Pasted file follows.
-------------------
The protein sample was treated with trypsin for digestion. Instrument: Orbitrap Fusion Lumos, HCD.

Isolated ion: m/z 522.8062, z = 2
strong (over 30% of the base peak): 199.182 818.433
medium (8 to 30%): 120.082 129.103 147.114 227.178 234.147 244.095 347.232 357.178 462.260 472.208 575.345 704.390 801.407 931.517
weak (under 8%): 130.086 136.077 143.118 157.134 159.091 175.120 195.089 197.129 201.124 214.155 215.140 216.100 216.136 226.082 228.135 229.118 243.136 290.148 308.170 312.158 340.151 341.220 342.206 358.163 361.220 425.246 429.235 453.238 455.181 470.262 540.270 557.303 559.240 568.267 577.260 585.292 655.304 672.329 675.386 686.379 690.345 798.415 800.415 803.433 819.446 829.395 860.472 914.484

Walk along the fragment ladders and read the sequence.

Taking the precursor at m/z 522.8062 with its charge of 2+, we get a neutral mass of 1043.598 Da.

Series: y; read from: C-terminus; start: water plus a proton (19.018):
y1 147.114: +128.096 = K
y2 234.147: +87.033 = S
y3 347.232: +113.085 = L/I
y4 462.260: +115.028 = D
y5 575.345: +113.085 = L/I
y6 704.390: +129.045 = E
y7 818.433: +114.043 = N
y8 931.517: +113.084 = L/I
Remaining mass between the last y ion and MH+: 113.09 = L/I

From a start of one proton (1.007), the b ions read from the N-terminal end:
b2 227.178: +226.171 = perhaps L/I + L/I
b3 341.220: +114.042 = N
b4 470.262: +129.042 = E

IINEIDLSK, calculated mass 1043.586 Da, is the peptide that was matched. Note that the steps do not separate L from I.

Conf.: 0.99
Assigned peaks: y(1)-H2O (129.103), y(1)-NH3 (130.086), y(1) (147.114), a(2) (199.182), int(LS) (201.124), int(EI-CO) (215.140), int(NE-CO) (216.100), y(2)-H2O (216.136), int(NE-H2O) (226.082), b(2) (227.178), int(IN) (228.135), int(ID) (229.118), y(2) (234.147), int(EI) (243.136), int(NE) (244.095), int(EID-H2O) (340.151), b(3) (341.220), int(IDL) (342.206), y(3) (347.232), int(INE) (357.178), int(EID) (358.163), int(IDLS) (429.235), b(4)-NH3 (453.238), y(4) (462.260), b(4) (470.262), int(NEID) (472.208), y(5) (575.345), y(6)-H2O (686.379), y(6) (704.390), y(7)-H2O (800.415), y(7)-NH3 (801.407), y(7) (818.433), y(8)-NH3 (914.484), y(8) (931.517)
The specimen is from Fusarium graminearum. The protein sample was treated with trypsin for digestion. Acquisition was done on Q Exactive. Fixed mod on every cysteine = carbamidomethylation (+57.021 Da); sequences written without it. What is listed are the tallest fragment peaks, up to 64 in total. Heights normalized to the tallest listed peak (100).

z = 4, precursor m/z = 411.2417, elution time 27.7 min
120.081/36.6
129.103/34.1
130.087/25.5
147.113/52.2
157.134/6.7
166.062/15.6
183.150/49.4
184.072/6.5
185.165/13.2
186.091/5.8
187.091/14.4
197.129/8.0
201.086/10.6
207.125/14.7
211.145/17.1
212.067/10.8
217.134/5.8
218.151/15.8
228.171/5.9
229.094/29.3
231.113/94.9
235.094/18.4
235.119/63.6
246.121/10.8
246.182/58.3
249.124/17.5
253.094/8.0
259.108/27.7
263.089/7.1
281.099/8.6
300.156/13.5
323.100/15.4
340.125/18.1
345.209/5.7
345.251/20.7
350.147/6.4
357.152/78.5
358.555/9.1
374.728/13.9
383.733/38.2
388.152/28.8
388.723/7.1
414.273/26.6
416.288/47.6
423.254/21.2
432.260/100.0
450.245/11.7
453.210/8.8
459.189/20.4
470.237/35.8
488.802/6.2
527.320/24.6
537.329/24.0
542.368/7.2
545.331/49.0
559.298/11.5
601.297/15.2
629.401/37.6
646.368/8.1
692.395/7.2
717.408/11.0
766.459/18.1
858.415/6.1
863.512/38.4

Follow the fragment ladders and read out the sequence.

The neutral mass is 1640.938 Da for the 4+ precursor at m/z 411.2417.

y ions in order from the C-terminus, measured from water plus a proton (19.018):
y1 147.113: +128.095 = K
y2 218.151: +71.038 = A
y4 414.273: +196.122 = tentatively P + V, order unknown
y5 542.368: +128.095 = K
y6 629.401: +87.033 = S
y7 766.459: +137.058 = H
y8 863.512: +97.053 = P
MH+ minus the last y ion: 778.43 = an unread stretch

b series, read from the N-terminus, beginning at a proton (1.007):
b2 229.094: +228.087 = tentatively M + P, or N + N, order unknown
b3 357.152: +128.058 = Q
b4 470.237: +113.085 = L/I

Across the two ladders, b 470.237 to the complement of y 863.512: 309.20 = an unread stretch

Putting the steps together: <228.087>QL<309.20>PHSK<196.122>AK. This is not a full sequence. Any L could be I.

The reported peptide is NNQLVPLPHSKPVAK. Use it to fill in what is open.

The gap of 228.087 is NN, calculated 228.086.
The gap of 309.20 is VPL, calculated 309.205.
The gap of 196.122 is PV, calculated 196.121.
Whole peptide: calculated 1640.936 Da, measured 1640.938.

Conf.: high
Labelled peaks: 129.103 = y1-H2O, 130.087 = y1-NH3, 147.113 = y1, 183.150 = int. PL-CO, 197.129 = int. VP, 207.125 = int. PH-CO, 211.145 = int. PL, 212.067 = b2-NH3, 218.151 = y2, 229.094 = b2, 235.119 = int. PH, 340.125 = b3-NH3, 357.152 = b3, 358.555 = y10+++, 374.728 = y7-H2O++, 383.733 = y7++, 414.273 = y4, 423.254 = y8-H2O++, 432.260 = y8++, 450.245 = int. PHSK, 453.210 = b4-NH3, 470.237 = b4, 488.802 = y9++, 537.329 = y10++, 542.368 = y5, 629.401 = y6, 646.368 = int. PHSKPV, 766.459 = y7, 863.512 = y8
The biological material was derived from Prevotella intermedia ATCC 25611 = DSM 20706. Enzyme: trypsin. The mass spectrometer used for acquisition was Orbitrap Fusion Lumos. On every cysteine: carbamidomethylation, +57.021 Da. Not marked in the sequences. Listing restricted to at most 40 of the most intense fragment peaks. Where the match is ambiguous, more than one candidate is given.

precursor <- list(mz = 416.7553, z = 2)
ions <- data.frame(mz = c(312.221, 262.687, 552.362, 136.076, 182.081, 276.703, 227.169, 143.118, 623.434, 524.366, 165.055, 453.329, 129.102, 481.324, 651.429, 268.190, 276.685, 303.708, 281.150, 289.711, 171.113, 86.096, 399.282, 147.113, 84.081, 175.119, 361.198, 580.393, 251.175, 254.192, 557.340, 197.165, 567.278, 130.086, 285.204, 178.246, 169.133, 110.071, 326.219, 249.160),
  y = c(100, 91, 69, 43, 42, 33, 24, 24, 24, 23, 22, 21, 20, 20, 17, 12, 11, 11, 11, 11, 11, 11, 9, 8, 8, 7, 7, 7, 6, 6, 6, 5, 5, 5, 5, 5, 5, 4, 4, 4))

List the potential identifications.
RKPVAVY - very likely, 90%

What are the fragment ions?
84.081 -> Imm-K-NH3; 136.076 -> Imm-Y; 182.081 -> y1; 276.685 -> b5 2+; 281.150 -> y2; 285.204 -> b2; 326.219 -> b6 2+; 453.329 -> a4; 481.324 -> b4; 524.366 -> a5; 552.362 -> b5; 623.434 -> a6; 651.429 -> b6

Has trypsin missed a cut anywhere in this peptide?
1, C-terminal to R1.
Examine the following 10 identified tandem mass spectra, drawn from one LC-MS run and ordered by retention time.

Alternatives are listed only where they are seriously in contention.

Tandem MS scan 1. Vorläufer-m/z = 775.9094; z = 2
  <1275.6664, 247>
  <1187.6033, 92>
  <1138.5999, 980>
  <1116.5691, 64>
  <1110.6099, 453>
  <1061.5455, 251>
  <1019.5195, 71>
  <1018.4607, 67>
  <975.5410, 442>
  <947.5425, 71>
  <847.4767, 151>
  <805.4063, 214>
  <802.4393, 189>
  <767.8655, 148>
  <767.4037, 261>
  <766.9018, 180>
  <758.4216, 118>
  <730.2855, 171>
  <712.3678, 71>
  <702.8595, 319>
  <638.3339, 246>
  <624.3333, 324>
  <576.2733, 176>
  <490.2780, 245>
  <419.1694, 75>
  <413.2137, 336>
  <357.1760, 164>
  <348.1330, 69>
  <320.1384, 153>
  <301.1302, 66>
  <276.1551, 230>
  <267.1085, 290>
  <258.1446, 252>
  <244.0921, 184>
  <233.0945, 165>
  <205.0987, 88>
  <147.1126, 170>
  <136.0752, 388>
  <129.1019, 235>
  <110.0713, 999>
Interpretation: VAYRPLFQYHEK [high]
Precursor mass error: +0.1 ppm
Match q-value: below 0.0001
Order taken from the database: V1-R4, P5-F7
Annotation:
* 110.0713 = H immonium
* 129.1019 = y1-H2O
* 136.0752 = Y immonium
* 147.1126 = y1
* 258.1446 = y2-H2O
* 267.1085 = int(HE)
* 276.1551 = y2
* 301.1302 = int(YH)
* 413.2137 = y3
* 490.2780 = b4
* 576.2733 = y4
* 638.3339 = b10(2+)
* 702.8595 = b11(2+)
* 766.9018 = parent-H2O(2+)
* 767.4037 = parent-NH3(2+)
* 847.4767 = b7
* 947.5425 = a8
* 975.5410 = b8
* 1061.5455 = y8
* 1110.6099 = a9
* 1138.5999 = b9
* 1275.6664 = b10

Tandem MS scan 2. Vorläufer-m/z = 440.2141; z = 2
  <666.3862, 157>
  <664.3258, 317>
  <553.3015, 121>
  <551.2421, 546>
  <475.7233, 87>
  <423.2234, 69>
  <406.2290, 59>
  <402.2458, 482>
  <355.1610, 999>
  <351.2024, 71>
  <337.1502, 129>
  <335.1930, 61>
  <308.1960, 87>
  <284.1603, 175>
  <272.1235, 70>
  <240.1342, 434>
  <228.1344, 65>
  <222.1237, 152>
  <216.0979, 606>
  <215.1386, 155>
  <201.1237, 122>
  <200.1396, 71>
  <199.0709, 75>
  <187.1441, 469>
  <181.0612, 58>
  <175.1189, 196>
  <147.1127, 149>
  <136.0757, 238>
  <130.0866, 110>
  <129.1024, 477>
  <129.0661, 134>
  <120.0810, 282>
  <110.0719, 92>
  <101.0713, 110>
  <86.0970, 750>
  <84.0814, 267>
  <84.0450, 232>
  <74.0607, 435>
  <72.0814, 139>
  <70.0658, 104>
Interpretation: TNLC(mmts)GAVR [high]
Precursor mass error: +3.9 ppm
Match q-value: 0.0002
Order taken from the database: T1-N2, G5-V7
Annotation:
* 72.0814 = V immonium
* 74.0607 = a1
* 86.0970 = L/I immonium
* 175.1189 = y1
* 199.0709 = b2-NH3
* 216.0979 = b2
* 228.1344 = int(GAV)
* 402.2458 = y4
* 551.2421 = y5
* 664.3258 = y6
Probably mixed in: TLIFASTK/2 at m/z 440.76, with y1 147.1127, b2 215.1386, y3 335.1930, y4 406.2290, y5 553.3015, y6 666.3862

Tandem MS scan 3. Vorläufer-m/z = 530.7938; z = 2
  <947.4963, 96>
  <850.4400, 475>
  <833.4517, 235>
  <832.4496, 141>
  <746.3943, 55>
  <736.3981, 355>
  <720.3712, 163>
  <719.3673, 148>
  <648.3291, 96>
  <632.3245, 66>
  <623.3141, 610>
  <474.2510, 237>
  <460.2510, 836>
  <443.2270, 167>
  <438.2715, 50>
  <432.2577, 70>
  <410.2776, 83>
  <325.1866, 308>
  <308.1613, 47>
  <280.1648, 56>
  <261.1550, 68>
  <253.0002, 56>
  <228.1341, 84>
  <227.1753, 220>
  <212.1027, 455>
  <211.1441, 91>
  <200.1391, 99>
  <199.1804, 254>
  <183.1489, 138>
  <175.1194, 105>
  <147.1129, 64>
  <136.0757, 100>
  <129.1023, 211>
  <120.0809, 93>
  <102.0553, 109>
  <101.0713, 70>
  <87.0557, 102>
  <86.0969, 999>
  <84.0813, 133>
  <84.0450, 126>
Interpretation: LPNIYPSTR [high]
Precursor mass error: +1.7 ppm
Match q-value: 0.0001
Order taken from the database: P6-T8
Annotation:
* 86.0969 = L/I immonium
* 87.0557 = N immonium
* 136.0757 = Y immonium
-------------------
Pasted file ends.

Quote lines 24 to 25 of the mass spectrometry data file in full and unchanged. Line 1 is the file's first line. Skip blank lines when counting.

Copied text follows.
Assigned peaks: y(1)-H2O (129.103), y(1)-NH3 (130.086), y(1) (147.114), a(2) (199.182), int(LS) (201.124), int(EI-CO) (215.140), int(NE-CO) (216.100), y(2)-H2O (216.136), int(NE-H2O) (226.082), b(2) (227.178), int(IN) (228.135), int(ID) (229.118), y(2) (234.147), int(EI) (243.136), int(NE) (244.095), int(EID-H2O) (340.151), b(3) (341.220), int(IDL) (342.206), y(3) (347.232), int(INE) (357.178), int(EID) (358.163), int(IDLS) (429.235), b(4)-NH3 (453.238), y(4) (462.260), b(4) (470.262), int(NEID) (472.208), y(5) (575.345), y(6)-H2O (686.379), y(6) (704.390), y(7)-H2O (800.415), y(7)-NH3 (801.407), y(7) (818.433), y(8)-NH3 (914.484), y(8) (931.517)
The specimen is from Fusarium graminearum. The protein sample was treated with trypsin for digestion. Acquisition was done on Q Exactive. Fixed mod on every cysteine = carbamidomethylation (+57.021 Da); sequences written without it. What is listed are the tallest fragment peaks, up to 64 in total. Heights normalized to the tallest listed peak (100).